War tests the strength of personal relationships

The sound of metal exploding echoed through the dry desert air. A pressure plate had triggered a landmine and a marine was severely injured.

Marine, Cpl. Todd Love, of the 1st Recon Battalion, was not supposed to be front man on Oct. 25. The usual front man in his platoon backed out. It was then that Love took his place.
Due to his tenacious and positive outlook on life, an outsider would have difficulty imagining that Love recently lost his arm and legs as a result of an improvised explosive device (IED) at war in Afghanistan.

“Hey everyone! I just wanted to say thanks for all the prayers and all the support. All the love just makes this new chapter in my life that much better. This won’t be easy, I know, but in my mind I’ve already won. I’ve got the greatest doctor and therapist and that is God, so no worries,” reads 20-year-old Cpl. Love’s latest Facebook post.

At 5 a.m. Monday, Oct. 25, Megan Scholz, Love’s girlfriend, woke up to the sound of her phone ringing. Scholz, 20, a Cal State Fullerton kinesiology major, heard the voice of Love’s brother on the line.

“He said, ‘Todd stepped on an IED. His legs are gone. He’s in a hospital in Afghanistan, but they’ll try to get him out as soon as possible.’ At first, I thought he was playing a sick joke on me,” Scholz said. “I laughed and told him to f-off because it wasn’t funny.”

Scholz finally realized it was no joke and called his battalion to confirm the information.

It was true; her boyfriend had lost his legs and suffered other serious wounds.

“I didn’t go anywhere or do anything that didn’t have to do with Todd for three days straight,” Scholz said. “I cried a lot, prayed a lot and went through all these emotions by myself. I didn’t want to be around other people. I didn’t want to talk to anyone.”

Love sustained his injuries while out on a mission.

During the patrol, Love stepped on a pressure plate that triggered the IED. He was quickly transported to an Afghanistan hospital where he underwent the first of many surgeries.

Love’s next step was nerve reconstruction surgery in his left arm, which was done in Germany.

“I will never forget the phone call I received telling me that he had been hurt. I was hysterical, but then I became completely frustrated and angry. I couldn’t believe something like this happened to someone so full of life, at just 20 years old,” said Cara Burbank, 20, Love’s friend and a business major.

Burbank’s boyfriend recently returned from a seven-month deployment in Afghanistan.

Once Love reached Germany, doctors connected him to a breathing tube in order to sedate him.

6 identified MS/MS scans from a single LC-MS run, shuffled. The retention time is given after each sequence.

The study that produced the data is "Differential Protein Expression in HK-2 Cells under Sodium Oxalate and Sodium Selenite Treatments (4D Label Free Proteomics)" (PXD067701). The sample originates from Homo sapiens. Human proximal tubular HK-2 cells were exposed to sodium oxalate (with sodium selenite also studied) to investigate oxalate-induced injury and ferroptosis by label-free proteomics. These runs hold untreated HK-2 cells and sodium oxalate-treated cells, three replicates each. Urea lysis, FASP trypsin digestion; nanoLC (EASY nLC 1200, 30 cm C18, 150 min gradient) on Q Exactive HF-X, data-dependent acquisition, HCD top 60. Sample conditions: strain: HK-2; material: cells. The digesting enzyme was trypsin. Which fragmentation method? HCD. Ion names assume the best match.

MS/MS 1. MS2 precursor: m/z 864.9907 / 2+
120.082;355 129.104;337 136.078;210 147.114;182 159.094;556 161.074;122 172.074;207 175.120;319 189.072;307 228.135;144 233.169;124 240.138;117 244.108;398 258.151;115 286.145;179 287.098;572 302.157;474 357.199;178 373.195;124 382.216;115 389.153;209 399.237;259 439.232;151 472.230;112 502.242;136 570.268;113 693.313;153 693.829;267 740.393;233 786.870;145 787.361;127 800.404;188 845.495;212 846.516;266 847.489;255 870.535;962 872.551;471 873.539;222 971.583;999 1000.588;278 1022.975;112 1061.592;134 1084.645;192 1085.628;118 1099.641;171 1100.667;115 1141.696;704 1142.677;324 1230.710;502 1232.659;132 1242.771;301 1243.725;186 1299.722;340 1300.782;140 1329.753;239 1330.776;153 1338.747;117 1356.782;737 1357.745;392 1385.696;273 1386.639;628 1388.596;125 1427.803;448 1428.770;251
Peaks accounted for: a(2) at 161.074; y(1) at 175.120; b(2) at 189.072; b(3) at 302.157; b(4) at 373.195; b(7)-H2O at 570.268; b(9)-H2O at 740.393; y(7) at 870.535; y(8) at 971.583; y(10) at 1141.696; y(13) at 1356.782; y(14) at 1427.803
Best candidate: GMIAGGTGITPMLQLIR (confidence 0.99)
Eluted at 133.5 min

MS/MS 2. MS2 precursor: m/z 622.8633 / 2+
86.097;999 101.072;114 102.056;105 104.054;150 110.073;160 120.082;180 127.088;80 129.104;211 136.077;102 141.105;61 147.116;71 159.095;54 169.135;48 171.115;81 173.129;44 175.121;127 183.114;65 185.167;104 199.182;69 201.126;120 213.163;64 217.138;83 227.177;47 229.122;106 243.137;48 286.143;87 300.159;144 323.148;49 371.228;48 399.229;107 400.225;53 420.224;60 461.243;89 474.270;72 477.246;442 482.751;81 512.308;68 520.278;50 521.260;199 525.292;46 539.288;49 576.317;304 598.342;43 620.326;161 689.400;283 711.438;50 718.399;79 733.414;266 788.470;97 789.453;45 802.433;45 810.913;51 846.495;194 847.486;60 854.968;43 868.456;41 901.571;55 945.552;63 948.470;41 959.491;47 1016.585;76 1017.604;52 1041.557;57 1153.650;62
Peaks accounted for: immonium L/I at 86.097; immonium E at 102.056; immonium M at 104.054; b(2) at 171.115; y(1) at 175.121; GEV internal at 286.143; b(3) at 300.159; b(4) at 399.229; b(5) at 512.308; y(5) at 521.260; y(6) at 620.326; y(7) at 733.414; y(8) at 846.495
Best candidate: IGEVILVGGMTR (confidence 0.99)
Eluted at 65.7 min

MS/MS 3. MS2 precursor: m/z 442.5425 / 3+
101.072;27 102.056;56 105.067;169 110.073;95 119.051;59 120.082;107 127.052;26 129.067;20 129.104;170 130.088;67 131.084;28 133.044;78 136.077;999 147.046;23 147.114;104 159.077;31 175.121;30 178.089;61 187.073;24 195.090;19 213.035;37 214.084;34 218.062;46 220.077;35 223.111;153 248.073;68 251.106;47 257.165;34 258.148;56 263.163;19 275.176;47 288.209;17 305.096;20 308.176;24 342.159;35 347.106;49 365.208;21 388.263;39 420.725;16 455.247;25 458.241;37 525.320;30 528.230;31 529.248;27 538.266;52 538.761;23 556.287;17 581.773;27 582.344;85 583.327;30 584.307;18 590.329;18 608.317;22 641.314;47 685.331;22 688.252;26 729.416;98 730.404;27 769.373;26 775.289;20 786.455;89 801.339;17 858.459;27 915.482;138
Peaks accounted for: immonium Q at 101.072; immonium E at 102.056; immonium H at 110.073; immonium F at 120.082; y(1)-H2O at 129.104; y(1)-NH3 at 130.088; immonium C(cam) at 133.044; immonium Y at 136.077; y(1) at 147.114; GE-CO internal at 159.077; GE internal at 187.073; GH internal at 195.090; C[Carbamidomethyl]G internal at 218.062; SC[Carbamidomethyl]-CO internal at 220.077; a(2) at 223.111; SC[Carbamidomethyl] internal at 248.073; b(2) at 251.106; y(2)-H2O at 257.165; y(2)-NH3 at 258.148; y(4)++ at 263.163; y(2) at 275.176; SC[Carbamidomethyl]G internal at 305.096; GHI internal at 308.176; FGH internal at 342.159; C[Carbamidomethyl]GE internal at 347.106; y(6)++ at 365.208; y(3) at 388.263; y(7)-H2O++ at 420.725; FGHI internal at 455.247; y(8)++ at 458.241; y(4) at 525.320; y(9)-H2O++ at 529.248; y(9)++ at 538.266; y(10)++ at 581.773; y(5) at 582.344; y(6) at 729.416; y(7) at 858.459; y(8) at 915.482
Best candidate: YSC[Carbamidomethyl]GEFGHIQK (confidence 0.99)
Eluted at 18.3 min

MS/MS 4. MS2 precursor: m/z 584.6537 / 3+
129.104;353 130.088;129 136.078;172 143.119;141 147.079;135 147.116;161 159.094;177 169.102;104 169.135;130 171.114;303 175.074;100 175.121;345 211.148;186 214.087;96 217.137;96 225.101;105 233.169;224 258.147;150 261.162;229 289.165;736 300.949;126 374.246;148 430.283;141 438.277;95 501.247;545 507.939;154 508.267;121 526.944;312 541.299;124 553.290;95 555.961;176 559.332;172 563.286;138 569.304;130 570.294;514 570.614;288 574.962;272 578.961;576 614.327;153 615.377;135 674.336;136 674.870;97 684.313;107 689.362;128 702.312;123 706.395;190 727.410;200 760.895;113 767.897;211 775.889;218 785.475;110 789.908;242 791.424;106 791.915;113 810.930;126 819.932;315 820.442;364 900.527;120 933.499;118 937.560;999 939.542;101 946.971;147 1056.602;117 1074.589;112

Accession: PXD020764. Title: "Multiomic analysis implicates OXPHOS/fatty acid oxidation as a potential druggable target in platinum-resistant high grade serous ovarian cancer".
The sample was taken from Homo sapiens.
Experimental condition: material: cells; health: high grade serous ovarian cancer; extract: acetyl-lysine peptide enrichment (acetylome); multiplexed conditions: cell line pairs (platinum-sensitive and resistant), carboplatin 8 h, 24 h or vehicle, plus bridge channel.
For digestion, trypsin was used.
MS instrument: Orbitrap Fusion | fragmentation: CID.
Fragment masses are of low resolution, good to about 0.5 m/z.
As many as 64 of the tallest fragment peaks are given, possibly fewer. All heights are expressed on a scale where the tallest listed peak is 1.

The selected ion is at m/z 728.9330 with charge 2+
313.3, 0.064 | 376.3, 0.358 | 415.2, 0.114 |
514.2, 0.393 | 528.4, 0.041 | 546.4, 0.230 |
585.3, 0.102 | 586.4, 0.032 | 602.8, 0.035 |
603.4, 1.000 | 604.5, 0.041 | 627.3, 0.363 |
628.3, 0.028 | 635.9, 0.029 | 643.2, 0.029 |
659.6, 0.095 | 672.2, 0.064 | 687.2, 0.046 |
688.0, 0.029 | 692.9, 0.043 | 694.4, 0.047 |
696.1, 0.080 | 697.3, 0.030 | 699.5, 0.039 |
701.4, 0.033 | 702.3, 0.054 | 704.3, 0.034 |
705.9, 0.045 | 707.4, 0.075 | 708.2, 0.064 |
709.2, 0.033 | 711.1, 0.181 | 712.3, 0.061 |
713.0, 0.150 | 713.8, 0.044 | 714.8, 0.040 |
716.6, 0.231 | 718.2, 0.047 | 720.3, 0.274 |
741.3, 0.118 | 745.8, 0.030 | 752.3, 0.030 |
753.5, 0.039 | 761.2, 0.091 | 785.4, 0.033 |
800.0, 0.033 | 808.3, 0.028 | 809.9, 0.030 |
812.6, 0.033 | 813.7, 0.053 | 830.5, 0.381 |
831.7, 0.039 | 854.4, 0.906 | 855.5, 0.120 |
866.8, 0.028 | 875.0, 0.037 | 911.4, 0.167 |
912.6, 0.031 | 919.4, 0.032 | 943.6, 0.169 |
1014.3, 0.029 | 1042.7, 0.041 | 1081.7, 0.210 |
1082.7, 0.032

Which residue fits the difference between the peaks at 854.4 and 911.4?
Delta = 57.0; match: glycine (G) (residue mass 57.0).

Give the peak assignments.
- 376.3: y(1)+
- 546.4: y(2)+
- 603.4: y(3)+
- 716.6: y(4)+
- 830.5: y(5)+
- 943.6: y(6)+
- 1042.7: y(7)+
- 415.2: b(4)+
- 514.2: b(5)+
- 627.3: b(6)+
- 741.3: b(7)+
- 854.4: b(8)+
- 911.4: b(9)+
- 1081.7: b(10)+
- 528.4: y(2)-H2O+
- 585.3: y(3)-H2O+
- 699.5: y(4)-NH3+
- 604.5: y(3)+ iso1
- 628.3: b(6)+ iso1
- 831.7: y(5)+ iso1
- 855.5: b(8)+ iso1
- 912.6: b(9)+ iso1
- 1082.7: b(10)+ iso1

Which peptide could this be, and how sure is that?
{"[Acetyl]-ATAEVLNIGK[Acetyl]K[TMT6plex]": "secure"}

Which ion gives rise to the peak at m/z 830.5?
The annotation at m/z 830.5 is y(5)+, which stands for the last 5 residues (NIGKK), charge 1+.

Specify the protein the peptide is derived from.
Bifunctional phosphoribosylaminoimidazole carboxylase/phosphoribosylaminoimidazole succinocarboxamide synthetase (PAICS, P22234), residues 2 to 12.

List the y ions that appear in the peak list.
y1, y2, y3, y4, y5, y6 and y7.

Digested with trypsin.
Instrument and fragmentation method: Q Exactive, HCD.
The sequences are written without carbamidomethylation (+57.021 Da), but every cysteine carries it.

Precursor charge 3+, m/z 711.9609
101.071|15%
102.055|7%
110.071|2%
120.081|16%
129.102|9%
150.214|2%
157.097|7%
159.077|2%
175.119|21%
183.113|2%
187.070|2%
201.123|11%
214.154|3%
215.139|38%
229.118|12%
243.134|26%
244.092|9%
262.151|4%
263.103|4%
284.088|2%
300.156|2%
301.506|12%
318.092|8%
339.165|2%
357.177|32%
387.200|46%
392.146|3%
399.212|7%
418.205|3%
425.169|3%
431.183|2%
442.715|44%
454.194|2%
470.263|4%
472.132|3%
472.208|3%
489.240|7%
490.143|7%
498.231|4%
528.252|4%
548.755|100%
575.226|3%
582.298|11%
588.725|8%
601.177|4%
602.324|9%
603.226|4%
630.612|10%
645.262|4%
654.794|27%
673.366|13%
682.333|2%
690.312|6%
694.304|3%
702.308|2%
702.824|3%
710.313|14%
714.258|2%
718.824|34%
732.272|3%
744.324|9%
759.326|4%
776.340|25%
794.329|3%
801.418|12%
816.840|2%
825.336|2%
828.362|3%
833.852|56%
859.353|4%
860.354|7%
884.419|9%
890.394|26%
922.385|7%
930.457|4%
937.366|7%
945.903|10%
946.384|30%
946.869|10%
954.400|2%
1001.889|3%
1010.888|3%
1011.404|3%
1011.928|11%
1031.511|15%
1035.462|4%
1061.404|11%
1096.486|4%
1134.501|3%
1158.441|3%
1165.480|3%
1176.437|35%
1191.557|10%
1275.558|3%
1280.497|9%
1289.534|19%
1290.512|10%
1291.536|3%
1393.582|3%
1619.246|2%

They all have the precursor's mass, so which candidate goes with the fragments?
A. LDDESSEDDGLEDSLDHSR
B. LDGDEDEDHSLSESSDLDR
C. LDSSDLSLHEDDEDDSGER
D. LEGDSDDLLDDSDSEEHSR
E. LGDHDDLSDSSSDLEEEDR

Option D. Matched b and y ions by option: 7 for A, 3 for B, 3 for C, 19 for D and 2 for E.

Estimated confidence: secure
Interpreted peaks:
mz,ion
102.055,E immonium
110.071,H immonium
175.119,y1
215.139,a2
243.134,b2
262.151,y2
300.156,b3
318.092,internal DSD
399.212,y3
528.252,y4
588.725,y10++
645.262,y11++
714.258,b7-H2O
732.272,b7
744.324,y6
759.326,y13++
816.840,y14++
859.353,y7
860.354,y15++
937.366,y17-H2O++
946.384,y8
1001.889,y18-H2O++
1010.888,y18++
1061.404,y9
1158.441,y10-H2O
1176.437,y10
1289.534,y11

A couple of days after the surgery, doctors removed the tube and Scholz was finally able to talk to her boyfriend.

“I love you! And I feel good! Don’t worry, I feel good,” Love said to Scholz.

Love made his trip back to the U.S. on Oct. 29. Upon arriving he expressed to nurses that he was ready for his “bionic legs.”

The next day, the Commandant, Sgt. Major personally delivered Love’s Purple Heart.

Doctors were unable to save Love’s damaged left arm because they felt it would hinder his rehabilitation process. They amputated it below the elbow.

“It seems like people today tend to forget that we are still fighting a war,” Burbank said.

The war in Afghanistan is still going on, and it is affecting servicemembers as well as their loved ones back home. Love is just one example among the many who have been injured or killed since 2001.

“Just a month or so after (my husband) arrived home we got word that three soldiers from the incoming unit were killed by an IED. They had just taken over for my husband’s unit and drove on the same road my husband and his friends drove on every day,” said Jennifer Vargas-Lambarena, 22, a San Diego native and wife to Army specialist, Jose Lambarena.

President Obama has more than doubled the number of U.S. troops but set a target date of July 2011 to begin bringing troops home, the Los Angeles Times reported Monday.

“Obama has made it clear that he is serious about reducing the number of U.S. troops— he faces pressure from within his own party to begin a drawdown soon,” Andrew Malcom wrote in his article, “Obama seeks political refuge now in foreign affairs,” for the Times.

Love and Scholz are not the only couple affected by the war in Afghanistan. Partners of servicemembers are constantly tested every day that their loved ones are gone.
In war, “no news is good news. If he doesn’t call, and if you don’t get notified, he’s doing all right and every thing’s OK,” said Julianna Pomparelli, 20, a computer science major.

Her Marine boyfriend is with the 1st Recon Battalion, Bravo company, stationed at Camp Pendleton and expected to complete his last mission before her first final.

As of today, Love is still undergoing surgeries in Maryland and can’t wait to get his prosthetic legs and arm. Scholz is planning more trips to see him soon.

“Flying to Maryland to see Todd was bittersweet,” Scholz said. “I absolutely hated that this was the way I had to see him come home, but on the other hand, the man I hadn’t seen for six-and-a-half months was only feet away from me now, and I couldn’t be happier to see his face smiling back at mine.”

About Karen Dickinson